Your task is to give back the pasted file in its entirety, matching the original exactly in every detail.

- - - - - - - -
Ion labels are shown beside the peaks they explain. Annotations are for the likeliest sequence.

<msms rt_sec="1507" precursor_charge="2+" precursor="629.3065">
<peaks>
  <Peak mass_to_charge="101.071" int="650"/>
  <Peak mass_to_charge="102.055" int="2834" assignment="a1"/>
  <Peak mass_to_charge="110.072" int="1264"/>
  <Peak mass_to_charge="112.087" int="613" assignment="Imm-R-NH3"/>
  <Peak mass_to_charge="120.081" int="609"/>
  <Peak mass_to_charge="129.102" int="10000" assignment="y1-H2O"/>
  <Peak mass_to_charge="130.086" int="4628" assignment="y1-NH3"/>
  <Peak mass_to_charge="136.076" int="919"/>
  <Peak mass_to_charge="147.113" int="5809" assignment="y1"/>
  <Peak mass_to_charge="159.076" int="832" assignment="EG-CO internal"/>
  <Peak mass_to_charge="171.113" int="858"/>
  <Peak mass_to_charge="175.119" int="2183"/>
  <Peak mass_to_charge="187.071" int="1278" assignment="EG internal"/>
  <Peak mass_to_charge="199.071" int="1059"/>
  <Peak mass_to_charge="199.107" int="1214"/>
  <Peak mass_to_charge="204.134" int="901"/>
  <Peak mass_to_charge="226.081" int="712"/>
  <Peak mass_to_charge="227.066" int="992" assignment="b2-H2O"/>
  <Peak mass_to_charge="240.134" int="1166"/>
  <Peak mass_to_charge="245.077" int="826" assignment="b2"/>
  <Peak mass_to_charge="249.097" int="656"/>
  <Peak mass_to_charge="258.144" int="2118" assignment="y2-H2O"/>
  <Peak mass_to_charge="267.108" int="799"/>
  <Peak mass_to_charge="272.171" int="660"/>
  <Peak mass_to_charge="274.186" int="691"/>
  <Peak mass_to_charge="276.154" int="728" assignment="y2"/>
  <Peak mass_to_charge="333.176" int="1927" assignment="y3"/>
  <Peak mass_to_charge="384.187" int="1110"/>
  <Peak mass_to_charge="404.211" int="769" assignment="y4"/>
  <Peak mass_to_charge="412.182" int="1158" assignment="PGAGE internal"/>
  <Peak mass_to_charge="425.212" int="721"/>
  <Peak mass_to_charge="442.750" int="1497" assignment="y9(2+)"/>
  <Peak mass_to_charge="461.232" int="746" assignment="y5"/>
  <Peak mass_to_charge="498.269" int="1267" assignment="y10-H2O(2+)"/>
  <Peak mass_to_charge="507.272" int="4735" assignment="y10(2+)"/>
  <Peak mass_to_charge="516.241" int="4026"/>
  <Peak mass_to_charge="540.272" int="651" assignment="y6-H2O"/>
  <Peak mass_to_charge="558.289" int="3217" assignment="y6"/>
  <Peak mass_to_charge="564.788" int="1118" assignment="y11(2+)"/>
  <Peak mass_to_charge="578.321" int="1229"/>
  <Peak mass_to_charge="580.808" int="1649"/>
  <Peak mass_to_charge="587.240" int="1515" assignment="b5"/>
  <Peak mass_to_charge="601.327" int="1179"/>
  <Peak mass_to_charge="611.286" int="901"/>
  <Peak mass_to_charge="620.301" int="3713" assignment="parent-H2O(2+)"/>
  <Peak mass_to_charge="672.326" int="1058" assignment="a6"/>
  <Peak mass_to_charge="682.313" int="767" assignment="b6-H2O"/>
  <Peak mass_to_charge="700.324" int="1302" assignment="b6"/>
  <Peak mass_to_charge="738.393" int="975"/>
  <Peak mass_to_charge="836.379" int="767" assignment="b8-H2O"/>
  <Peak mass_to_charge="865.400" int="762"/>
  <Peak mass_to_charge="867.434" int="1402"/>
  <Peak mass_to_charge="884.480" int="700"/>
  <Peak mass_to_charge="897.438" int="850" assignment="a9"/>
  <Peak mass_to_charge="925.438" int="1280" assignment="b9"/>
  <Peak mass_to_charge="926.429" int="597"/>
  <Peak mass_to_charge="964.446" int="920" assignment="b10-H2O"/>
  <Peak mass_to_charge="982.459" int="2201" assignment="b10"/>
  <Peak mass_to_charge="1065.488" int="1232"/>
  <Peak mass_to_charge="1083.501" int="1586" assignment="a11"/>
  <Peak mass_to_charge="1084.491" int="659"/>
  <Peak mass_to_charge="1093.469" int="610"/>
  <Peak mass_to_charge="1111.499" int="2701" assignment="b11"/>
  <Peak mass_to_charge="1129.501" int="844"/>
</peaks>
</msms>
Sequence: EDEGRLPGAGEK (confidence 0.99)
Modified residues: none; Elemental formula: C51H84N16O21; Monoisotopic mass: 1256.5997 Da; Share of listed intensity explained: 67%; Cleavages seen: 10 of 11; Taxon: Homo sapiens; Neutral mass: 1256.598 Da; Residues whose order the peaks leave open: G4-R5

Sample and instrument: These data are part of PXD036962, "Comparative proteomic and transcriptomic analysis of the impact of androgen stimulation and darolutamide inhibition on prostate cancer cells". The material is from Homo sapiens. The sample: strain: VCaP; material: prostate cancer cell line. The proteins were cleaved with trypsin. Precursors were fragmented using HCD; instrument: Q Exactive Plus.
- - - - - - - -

Ion labels are shown beside the peaks they explain. Annotations are for the likeliest sequence.

<msms rt_sec="1507" precursor_charge="2+" precursor="629.3065">
<peaks>
  <Peak mass_to_charge="101.071" int="650"/>
  <Peak mass_to_charge="102.055" int="2834" assignment="a1"/>
  <Peak mass_to_charge="110.072" int="1264"/>
  <Peak mass_to_charge="112.087" int="613" assignment="Imm-R-NH3"/>
  <Peak mass_to_charge="120.081" int="609"/>
  <Peak mass_to_charge="129.102" int="10000" assignment="y1-H2O"/>
  <Peak mass_to_charge="130.086" int="4628" assignment="y1-NH3"/>
  <Peak mass_to_charge="136.076" int="919"/>
  <Peak mass_to_charge="147.113" int="5809" assignment="y1"/>
  <Peak mass_to_charge="159.076" int="832" assignment="EG-CO internal"/>
  <Peak mass_to_charge="171.113" int="858"/>
  <Peak mass_to_charge="175.119" int="2183"/>
  <Peak mass_to_charge="187.071" int="1278" assignment="EG internal"/>
  <Peak mass_to_charge="199.071" int="1059"/>
  <Peak mass_to_charge="199.107" int="1214"/>
  <Peak mass_to_charge="204.134" int="901"/>
  <Peak mass_to_charge="226.081" int="712"/>
  <Peak mass_to_charge="227.066" int="992" assignment="b2-H2O"/>
  <Peak mass_to_charge="240.134" int="1166"/>
  <Peak mass_to_charge="245.077" int="826" assignment="b2"/>
  <Peak mass_to_charge="249.097" int="656"/>
  <Peak mass_to_charge="258.144" int="2118" assignment="y2-H2O"/>
  <Peak mass_to_charge="267.108" int="799"/>
  <Peak mass_to_charge="272.171" int="660"/>
  <Peak mass_to_charge="274.186" int="691"/>
  <Peak mass_to_charge="276.154" int="728" assignment="y2"/>
  <Peak mass_to_charge="333.176" int="1927" assignment="y3"/>
  <Peak mass_to_charge="384.187" int="1110"/>
  <Peak mass_to_charge="404.211" int="769" assignment="y4"/>
  <Peak mass_to_charge="412.182" int="1158" assignment="PGAGE internal"/>
  <Peak mass_to_charge="425.212" int="721"/>
  <Peak mass_to_charge="442.750" int="1497" assignment="y9(2+)"/>
  <Peak mass_to_charge="461.232" int="746" assignment="y5"/>
  <Peak mass_to_charge="498.269" int="1267" assignment="y10-H2O(2+)"/>
  <Peak mass_to_charge="507.272" int="4735" assignment="y10(2+)"/>
  <Peak mass_to_charge="516.241" int="4026"/>
  <Peak mass_to_charge="540.272" int="651" assignment="y6-H2O"/>
  <Peak mass_to_charge="558.289" int="3217" assignment="y6"/>
  <Peak mass_to_charge="564.788" int="1118" assignment="y11(2+)"/>
  <Peak mass_to_charge="578.321" int="1229"/>
  <Peak mass_to_charge="580.808" int="1649"/>
  <Peak mass_to_charge="587.240" int="1515" assignment="b5"/>
  <Peak mass_to_charge="601.327" int="1179"/>
  <Peak mass_to_charge="611.286" int="901"/>
  <Peak mass_to_charge="620.301" int="3713" assignment="parent-H2O(2+)"/>
  <Peak mass_to_charge="672.326" int="1058" assignment="a6"/>
  <Peak mass_to_charge="682.313" int="767" assignment="b6-H2O"/>
  <Peak mass_to_charge="700.324" int="1302" assignment="b6"/>
  <Peak mass_to_charge="738.393" int="975"/>
  <Peak mass_to_charge="836.379" int="767" assignment="b8-H2O"/>
  <Peak mass_to_charge="865.400" int="762"/>
  <Peak mass_to_charge="867.434" int="1402"/>
  <Peak mass_to_charge="884.480" int="700"/>
  <Peak mass_to_charge="897.438" int="850" assignment="a9"/>
  <Peak mass_to_charge="925.438" int="1280" assignment="b9"/>
  <Peak mass_to_charge="926.429" int="597"/>
  <Peak mass_to_charge="964.446" int="920" assignment="b10-H2O"/>
  <Peak mass_to_charge="982.459" int="2201" assignment="b10"/>
  <Peak mass_to_charge="1065.488" int="1232"/>
  <Peak mass_to_charge="1083.501" int="1586" assignment="a11"/>
  <Peak mass_to_charge="1084.491" int="659"/>
  <Peak mass_to_charge="1093.469" int="610"/>
  <Peak mass_to_charge="1111.499" int="2701" assignment="b11"/>
  <Peak mass_to_charge="1129.501" int="844"/>
</peaks>
</msms>
Sequence: EDEGRLPGAGEK (confidence 0.99)
Modified residues: none; Elemental formula: C51H84N16O21; Monoisotopic mass: 1256.5997 Da; Share of listed intensity explained: 67%; Cleavages seen: 10 of 11; Taxon: Homo sapiens; Neutral mass: 1256.598 Da; Residues whose order the peaks leave open: G4-R5

Sample and instrument: These data are part of PXD036962, "Comparative proteomic and transcriptomic analysis of the impact of androgen stimulation and darolutamide inhibition on prostate cancer cells". The material is from Homo sapiens. The sample: strain: VCaP; material: prostate cancer cell line. The proteins were cleaved with trypsin. Precursors were fragmented using HCD; instrument: Q Exactive Plus.